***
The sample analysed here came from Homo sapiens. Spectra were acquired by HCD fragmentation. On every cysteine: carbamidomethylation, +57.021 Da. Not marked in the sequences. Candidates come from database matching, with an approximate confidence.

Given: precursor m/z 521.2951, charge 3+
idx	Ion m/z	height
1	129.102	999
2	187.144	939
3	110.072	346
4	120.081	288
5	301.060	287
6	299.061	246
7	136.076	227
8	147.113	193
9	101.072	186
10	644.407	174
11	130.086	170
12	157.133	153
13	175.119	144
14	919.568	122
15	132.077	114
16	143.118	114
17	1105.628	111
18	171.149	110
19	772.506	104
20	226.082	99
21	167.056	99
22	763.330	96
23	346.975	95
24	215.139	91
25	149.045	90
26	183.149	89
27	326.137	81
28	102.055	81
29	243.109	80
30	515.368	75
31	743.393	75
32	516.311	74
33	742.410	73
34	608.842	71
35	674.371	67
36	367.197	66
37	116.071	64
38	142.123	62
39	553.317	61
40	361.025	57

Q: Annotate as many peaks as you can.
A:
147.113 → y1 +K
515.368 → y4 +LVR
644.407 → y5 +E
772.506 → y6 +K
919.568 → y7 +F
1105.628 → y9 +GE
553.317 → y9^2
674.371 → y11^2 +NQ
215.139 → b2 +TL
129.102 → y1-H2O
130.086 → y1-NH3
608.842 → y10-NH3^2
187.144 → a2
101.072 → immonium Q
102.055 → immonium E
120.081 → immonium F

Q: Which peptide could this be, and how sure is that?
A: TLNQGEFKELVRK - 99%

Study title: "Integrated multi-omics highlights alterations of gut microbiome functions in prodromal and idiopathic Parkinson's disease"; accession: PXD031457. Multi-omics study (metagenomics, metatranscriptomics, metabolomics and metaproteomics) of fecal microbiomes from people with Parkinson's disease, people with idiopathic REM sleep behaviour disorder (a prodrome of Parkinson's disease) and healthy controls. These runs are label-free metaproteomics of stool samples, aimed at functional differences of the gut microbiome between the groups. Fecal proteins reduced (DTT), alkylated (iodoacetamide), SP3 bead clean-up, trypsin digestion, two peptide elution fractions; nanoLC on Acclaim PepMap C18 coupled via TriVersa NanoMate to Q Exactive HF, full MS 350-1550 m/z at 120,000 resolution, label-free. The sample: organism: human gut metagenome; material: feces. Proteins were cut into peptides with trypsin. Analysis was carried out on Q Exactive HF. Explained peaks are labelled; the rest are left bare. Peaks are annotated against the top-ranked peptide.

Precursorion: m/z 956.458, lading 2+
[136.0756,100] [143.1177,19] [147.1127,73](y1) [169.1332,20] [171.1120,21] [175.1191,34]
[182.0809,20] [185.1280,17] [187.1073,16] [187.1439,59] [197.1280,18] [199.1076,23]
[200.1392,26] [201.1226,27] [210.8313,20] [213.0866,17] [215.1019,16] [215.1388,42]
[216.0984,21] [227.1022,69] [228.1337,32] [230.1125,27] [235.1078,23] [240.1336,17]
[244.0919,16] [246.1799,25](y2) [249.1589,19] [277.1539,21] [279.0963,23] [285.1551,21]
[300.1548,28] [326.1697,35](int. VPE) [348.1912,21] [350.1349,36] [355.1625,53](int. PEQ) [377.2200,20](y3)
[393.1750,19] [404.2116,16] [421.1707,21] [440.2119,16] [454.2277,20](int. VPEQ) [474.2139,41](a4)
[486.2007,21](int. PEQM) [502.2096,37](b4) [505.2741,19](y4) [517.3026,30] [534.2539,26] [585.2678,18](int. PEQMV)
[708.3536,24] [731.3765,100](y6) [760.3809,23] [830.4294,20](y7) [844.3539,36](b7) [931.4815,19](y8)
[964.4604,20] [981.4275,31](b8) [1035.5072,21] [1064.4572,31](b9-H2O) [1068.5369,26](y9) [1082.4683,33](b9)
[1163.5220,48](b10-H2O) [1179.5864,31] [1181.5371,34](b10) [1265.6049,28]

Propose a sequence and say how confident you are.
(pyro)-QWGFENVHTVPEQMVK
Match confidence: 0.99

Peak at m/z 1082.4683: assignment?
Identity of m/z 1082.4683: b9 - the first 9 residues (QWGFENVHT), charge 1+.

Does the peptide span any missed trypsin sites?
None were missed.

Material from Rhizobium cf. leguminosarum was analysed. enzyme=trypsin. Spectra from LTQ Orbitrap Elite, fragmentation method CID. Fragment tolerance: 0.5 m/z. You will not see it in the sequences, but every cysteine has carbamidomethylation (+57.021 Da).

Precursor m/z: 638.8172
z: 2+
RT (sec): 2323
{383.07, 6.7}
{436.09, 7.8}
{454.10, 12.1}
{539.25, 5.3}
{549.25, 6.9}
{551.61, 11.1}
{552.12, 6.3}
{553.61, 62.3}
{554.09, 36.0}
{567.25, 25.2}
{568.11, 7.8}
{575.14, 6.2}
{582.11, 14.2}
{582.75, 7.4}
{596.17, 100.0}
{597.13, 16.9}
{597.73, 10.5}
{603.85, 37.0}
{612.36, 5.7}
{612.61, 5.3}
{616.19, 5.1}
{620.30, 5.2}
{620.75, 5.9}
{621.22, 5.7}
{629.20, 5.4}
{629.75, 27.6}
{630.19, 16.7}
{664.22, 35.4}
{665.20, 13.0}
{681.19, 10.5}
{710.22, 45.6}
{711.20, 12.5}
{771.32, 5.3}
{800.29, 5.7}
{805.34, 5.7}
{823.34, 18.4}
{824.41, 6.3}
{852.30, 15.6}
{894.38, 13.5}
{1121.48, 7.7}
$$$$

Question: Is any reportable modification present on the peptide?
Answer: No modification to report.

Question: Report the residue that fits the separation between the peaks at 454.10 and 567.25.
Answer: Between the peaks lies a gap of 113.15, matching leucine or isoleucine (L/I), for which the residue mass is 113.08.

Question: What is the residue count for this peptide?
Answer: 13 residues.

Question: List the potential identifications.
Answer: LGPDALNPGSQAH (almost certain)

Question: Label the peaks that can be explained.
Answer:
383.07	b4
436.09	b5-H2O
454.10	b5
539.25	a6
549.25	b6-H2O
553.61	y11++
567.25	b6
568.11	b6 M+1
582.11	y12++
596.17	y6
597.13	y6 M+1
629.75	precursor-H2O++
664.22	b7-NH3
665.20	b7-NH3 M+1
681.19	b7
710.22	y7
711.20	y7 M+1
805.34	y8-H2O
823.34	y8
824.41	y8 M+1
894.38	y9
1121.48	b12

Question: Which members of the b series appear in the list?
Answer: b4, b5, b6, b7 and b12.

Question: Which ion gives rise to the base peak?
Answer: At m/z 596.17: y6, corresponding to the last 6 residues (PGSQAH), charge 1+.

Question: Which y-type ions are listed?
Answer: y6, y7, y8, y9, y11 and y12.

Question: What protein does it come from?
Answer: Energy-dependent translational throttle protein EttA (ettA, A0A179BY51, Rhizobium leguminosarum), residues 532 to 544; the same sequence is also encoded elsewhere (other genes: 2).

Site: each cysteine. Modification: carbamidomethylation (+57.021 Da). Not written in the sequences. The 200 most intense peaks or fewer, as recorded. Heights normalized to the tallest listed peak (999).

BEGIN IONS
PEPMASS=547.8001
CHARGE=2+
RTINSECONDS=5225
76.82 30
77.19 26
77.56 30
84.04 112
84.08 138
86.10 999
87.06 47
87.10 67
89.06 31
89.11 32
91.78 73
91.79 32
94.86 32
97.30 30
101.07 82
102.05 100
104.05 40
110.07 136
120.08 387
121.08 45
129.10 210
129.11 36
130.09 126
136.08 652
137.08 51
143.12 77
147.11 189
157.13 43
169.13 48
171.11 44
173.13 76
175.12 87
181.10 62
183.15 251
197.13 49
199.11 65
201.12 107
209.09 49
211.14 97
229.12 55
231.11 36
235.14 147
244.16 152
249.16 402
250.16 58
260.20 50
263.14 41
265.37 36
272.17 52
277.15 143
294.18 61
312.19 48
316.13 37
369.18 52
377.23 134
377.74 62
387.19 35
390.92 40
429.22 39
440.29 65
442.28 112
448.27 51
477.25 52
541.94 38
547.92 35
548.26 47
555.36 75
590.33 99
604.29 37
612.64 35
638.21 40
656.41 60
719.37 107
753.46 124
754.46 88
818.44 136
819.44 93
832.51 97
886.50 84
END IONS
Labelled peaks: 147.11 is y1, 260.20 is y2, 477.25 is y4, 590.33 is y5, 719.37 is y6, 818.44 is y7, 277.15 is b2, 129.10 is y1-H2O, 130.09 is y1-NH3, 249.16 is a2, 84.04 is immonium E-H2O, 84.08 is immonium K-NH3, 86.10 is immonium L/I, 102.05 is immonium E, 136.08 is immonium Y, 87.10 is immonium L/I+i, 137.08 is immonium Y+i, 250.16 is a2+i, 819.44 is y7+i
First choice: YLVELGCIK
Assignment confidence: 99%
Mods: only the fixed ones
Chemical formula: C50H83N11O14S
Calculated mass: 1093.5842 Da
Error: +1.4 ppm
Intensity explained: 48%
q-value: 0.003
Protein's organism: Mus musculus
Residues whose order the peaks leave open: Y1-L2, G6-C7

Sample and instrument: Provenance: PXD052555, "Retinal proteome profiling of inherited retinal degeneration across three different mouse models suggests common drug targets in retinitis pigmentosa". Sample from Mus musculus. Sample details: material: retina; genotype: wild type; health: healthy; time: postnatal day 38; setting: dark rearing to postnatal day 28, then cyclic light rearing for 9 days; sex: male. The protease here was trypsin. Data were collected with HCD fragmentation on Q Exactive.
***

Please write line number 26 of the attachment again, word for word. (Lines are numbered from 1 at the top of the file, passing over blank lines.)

23	346.975	95